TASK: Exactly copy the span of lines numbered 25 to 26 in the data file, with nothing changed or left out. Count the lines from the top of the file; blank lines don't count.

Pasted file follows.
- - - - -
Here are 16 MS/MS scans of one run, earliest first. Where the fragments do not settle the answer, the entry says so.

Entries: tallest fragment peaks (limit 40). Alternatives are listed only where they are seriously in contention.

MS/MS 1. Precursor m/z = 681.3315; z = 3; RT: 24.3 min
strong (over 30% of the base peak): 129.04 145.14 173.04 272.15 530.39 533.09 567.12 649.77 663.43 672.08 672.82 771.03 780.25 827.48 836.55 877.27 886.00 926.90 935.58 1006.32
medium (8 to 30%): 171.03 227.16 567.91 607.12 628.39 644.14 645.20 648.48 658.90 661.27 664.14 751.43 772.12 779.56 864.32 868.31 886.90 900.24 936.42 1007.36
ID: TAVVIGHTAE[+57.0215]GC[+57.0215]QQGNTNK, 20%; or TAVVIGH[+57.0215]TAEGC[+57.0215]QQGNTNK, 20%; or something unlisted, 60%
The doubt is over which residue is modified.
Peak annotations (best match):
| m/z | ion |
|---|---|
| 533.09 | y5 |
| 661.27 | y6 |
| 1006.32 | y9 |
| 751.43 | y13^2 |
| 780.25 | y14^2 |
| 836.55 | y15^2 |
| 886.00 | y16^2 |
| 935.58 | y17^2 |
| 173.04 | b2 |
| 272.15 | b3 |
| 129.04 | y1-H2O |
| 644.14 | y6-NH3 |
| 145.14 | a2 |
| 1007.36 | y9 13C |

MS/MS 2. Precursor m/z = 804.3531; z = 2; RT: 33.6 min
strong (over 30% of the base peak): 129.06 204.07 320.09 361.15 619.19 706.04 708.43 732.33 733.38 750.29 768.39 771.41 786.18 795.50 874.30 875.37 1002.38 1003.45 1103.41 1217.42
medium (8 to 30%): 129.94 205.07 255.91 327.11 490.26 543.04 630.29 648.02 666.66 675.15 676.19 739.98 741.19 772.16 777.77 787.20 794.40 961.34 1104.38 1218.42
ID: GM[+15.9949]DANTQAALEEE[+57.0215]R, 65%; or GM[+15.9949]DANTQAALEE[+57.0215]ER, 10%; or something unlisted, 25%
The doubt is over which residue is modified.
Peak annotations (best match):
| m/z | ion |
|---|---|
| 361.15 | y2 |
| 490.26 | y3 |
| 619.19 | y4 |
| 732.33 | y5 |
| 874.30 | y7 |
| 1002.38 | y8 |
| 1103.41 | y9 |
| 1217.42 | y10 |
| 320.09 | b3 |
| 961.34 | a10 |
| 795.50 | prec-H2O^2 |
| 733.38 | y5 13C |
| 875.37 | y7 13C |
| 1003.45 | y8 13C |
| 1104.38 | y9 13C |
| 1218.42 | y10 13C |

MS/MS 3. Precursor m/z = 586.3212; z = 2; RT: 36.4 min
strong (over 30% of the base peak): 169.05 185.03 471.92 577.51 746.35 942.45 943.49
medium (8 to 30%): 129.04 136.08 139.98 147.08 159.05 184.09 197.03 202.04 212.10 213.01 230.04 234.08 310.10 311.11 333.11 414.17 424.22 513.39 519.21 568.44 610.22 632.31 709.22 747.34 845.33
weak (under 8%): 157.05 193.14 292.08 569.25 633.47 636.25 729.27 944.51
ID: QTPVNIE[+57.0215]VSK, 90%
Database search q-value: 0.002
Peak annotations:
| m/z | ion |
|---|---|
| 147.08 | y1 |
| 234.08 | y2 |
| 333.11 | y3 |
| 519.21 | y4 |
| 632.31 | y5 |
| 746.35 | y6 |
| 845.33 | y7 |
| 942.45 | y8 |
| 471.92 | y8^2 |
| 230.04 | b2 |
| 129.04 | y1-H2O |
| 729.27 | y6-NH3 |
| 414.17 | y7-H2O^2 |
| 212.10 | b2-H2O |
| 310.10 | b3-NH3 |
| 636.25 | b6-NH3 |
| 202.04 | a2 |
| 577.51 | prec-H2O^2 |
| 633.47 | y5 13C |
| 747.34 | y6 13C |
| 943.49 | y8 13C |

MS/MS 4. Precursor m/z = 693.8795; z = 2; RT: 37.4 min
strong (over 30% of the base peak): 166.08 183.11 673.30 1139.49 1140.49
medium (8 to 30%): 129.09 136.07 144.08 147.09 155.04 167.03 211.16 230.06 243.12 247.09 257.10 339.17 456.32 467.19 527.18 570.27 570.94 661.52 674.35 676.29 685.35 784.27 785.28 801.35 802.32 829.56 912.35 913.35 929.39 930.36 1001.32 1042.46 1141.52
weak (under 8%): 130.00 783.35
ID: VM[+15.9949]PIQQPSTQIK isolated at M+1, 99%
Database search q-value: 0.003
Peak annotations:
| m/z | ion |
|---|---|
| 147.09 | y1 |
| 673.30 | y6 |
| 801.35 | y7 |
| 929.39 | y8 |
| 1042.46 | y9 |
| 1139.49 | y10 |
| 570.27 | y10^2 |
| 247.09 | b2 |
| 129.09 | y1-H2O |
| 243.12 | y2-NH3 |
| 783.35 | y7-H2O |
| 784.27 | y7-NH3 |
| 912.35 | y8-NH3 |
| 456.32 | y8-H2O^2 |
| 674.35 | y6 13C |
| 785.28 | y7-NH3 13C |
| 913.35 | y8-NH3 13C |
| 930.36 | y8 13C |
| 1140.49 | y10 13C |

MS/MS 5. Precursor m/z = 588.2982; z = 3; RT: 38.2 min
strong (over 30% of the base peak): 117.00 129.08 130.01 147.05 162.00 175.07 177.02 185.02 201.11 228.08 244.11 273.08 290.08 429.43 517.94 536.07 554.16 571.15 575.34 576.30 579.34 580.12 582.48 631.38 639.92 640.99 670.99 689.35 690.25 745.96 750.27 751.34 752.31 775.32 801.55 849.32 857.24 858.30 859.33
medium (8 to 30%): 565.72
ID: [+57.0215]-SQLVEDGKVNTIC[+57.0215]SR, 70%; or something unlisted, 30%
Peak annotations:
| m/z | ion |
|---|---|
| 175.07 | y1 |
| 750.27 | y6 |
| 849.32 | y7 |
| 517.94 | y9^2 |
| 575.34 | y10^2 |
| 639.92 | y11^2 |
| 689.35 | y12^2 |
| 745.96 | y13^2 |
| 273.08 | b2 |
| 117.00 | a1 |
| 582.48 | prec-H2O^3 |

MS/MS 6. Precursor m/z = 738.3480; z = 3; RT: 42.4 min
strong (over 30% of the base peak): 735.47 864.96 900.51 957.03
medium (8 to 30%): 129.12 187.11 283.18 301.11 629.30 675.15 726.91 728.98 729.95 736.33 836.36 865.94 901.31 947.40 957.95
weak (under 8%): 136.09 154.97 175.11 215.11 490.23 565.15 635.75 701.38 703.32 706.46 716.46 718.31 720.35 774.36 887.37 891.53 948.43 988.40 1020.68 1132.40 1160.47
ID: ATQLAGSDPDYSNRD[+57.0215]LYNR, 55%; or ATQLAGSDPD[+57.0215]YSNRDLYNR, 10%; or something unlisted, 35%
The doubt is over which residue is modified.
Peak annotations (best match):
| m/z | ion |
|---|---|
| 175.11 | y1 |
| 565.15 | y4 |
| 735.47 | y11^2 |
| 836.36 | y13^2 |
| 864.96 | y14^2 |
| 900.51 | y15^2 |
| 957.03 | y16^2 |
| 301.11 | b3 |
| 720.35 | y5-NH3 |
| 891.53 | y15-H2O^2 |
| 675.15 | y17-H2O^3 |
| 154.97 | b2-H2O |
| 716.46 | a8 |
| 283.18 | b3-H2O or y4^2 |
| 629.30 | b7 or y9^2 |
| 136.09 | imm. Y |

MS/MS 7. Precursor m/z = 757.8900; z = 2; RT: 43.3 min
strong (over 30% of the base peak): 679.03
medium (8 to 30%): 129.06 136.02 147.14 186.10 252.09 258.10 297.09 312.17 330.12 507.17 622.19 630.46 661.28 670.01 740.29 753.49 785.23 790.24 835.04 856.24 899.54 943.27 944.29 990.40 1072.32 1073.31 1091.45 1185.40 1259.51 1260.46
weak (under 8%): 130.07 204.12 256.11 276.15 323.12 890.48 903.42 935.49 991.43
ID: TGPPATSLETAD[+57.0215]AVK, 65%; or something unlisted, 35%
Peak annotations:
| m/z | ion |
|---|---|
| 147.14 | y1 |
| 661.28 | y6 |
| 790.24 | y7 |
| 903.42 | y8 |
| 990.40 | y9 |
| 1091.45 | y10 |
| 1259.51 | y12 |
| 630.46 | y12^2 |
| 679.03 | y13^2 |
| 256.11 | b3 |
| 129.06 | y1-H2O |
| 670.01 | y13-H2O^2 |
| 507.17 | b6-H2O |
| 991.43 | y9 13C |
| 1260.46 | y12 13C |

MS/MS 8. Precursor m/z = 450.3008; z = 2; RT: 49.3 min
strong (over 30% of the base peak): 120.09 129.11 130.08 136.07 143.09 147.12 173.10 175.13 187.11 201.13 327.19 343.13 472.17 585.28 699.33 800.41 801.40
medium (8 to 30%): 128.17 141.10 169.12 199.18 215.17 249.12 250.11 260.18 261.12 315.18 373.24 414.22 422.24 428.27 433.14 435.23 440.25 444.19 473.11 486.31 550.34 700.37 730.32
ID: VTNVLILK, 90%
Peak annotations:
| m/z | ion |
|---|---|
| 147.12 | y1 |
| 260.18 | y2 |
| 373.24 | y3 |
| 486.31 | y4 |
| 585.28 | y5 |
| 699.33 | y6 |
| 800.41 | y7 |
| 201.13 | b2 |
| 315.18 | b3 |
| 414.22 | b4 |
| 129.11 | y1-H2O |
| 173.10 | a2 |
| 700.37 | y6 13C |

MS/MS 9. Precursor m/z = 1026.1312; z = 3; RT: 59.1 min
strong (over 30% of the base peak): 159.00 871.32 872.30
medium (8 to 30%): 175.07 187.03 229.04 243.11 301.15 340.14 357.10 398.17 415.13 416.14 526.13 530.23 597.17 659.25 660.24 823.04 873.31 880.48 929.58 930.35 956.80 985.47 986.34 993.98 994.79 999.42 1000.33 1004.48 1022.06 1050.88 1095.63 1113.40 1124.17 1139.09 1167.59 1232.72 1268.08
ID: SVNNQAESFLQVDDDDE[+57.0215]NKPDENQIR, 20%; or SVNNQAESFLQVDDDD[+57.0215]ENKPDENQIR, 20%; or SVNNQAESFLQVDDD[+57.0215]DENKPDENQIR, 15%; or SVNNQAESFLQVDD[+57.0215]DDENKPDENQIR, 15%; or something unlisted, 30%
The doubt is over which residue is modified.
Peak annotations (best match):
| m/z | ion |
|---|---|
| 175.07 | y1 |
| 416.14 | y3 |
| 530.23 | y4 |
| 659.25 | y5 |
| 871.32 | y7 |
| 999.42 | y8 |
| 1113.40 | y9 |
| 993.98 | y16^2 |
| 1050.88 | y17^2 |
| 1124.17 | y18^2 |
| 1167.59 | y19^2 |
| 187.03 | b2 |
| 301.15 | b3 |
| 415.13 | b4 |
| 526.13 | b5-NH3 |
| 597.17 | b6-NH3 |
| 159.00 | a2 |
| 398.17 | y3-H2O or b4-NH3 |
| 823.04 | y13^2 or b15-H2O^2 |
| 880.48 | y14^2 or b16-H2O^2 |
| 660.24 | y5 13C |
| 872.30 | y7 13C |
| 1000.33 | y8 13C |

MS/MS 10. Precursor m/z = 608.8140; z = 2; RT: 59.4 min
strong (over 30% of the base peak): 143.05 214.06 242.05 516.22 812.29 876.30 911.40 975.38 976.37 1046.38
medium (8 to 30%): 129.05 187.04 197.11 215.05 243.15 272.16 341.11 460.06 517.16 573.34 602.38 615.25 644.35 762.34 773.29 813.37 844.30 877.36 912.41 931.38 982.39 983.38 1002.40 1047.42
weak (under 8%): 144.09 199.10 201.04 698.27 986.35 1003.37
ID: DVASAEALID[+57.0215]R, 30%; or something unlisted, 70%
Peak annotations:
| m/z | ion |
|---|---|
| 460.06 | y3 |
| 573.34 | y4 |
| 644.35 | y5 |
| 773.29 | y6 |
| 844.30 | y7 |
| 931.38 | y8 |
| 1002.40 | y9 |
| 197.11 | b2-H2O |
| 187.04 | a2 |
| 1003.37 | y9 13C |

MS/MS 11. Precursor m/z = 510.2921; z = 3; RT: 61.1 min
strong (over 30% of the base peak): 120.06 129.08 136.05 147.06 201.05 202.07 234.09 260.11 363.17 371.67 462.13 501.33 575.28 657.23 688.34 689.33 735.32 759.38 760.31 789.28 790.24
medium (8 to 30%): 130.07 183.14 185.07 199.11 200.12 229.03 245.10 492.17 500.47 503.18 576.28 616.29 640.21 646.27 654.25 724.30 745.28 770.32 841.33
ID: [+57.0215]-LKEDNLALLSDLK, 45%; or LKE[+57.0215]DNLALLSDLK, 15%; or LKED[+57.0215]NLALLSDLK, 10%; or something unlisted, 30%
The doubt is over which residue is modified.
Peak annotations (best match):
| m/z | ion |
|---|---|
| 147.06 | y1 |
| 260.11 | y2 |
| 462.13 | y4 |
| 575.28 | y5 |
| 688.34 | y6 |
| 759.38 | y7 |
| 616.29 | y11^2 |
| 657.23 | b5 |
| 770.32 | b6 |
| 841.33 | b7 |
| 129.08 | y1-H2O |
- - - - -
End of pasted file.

MS/MS 2. Precursor m/z = 804.3531; z = 2; RT: 33.6 min
strong (over 30% of the base peak): 129.06 204.07 320.09 361.15 619.19 706.04 708.43 732.33 733.38 750.29 768.39 771.41 786.18 795.50 874.30 875.37 1002.38 1003.45 1103.41 1217.42